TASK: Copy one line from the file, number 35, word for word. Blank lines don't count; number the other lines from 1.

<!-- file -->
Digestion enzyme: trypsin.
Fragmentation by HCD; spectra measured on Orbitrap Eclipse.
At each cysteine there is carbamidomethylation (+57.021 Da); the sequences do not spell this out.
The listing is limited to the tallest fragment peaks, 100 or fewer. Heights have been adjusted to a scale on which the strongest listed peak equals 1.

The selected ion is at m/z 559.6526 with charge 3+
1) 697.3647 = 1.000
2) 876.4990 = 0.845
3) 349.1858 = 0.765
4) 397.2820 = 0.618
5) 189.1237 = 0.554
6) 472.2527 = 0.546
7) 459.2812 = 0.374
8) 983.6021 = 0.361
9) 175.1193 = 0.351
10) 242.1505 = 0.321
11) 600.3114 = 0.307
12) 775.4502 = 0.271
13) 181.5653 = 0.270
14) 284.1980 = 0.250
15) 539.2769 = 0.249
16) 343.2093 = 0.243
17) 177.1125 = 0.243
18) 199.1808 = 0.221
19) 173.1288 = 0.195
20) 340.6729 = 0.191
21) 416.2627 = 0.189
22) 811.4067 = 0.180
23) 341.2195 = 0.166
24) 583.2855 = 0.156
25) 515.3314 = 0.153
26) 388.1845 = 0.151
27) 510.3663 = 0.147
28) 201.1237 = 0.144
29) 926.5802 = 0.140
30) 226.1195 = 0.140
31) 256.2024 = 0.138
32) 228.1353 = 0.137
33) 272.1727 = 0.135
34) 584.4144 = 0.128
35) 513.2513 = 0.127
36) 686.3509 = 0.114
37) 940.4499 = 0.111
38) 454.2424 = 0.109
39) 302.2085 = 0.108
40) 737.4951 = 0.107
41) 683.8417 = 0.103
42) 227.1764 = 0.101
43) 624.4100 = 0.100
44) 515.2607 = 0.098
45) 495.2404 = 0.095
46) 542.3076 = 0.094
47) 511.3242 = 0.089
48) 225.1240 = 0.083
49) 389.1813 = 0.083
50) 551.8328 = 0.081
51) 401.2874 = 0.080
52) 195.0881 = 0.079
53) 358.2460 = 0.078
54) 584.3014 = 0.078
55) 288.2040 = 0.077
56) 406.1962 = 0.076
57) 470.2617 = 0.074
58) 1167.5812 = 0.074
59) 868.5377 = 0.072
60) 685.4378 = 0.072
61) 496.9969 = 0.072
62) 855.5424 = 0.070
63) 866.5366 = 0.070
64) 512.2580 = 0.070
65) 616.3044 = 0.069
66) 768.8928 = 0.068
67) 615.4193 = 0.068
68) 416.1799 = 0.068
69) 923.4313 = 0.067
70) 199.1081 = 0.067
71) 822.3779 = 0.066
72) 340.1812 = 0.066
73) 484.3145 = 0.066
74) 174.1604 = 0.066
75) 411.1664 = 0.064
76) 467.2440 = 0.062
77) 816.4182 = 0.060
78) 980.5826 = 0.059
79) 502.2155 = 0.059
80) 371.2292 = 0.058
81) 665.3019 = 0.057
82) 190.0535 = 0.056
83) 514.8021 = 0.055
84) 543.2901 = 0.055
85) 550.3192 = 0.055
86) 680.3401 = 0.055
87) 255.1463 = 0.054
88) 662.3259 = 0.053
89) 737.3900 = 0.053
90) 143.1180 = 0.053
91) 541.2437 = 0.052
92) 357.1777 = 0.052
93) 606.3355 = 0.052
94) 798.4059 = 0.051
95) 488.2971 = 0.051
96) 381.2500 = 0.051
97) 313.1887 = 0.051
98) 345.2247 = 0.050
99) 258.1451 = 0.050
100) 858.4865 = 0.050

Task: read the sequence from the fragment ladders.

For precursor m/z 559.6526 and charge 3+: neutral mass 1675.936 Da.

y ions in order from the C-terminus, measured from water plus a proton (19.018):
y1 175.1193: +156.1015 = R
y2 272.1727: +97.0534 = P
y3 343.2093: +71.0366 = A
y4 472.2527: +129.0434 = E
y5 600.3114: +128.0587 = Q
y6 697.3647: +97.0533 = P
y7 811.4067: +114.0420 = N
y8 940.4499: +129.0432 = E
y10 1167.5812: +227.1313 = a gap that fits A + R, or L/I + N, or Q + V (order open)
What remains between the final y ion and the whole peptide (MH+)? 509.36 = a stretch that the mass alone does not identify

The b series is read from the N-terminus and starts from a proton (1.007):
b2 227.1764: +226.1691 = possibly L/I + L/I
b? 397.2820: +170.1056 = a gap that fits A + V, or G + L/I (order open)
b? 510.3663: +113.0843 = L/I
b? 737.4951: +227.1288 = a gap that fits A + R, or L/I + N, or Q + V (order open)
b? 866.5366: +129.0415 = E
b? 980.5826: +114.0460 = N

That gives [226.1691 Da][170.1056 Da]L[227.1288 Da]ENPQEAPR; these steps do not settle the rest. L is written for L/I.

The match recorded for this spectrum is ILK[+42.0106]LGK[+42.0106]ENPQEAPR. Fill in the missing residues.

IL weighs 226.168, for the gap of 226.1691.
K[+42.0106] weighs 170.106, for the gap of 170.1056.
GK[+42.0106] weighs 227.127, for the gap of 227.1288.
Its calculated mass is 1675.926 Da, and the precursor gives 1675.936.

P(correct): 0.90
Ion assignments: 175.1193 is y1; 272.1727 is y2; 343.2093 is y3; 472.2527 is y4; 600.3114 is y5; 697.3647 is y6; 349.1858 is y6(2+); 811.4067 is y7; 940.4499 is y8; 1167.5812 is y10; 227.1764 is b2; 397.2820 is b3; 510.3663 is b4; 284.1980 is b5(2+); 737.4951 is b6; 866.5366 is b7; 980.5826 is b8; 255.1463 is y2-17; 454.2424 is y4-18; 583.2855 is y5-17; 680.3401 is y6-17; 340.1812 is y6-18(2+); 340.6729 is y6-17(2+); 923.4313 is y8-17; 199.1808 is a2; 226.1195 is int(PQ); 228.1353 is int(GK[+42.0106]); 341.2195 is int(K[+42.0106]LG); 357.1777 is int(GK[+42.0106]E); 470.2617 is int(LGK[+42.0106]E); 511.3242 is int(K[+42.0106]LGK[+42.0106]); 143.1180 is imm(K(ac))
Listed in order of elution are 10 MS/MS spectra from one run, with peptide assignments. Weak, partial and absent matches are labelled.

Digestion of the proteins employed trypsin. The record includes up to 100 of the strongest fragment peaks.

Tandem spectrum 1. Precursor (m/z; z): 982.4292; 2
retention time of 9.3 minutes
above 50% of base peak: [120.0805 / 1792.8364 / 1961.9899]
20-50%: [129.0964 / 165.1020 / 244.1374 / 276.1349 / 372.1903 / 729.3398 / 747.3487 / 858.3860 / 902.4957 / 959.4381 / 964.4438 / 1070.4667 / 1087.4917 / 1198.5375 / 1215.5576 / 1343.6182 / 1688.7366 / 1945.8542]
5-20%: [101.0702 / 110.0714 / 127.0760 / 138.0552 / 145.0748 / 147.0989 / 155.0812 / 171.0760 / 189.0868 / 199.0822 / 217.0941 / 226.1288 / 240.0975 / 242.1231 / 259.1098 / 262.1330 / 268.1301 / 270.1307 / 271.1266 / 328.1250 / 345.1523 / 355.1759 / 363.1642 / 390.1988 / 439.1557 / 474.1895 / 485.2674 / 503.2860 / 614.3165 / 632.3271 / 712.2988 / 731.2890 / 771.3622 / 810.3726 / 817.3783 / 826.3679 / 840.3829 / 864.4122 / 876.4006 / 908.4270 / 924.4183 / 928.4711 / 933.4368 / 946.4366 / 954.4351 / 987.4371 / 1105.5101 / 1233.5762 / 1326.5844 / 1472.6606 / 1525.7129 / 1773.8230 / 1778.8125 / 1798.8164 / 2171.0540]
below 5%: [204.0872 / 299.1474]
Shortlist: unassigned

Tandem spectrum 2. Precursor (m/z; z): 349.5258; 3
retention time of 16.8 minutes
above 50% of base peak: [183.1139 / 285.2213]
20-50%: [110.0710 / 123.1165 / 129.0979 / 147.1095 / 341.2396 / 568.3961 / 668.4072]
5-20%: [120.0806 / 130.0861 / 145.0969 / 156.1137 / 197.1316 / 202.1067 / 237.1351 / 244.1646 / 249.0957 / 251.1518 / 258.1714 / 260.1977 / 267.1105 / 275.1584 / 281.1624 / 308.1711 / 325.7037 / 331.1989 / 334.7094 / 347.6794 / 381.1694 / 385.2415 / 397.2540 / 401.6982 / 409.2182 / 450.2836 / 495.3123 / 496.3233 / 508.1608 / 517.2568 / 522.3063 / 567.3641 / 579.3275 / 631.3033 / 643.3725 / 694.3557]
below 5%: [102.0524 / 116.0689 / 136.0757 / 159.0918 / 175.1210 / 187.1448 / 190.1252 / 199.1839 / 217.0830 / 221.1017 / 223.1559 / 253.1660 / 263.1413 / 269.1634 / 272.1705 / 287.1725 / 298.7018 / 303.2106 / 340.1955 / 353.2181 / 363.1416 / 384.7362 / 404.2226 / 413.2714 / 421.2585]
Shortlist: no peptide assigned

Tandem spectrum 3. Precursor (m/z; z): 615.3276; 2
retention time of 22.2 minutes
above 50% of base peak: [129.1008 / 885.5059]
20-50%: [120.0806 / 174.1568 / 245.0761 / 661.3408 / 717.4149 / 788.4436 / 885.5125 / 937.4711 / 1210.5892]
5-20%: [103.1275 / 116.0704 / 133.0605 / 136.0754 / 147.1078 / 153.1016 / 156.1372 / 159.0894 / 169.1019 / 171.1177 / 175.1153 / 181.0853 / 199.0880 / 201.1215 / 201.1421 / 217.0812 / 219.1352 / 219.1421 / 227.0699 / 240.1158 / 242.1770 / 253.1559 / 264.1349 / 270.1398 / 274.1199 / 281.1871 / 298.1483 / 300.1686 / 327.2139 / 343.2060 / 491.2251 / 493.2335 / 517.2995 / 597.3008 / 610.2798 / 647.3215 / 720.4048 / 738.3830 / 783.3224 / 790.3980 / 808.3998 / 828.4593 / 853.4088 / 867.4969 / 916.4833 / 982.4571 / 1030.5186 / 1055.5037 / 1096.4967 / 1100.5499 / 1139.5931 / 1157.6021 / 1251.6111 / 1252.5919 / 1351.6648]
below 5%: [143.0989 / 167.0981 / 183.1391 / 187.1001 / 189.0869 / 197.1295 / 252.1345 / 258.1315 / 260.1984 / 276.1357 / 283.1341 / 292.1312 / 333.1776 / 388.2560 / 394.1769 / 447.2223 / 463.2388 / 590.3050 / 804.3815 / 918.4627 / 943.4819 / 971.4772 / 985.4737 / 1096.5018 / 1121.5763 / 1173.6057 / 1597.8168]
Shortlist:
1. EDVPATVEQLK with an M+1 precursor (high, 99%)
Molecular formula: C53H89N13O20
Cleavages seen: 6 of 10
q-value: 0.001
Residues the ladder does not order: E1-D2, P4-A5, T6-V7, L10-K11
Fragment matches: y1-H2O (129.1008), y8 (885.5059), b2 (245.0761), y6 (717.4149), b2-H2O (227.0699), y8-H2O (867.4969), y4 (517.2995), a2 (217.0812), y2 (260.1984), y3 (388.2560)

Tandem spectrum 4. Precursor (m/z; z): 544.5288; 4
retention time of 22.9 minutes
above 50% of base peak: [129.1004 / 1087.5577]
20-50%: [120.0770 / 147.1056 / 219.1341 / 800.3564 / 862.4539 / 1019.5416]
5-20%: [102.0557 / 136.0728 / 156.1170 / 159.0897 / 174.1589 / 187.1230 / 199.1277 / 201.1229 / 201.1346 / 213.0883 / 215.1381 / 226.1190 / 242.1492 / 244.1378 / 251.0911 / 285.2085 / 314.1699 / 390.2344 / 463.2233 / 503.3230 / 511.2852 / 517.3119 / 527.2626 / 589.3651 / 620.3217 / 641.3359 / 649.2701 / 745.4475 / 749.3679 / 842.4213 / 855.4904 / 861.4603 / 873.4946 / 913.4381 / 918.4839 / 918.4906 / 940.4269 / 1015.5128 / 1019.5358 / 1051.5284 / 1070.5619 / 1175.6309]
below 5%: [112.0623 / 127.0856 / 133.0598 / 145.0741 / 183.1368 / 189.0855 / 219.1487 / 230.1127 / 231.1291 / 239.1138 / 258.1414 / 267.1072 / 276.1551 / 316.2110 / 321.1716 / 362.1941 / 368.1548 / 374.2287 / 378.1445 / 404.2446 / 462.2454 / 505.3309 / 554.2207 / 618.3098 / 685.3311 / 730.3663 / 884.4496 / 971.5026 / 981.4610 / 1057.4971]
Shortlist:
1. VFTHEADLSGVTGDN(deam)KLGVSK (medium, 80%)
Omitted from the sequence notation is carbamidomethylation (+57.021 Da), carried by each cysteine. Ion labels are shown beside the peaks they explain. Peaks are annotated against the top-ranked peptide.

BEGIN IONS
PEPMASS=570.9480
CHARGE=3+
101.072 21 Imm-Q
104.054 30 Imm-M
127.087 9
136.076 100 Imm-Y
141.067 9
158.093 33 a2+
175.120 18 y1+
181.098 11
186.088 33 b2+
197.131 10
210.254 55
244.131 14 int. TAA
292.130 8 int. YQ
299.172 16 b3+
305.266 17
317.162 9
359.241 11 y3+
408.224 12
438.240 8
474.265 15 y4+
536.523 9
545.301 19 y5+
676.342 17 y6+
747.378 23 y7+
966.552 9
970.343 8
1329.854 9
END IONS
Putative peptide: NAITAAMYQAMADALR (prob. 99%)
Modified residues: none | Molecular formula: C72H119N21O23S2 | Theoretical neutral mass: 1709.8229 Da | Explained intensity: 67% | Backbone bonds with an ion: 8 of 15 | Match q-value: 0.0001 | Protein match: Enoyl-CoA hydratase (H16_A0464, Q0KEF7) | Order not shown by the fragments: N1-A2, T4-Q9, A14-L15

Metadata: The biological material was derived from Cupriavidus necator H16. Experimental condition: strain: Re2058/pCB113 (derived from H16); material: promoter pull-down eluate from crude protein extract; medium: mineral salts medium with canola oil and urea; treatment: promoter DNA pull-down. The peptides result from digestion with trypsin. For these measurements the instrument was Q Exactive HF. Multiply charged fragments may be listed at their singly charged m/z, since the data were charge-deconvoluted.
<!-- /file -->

30) 226.1195 = 0.140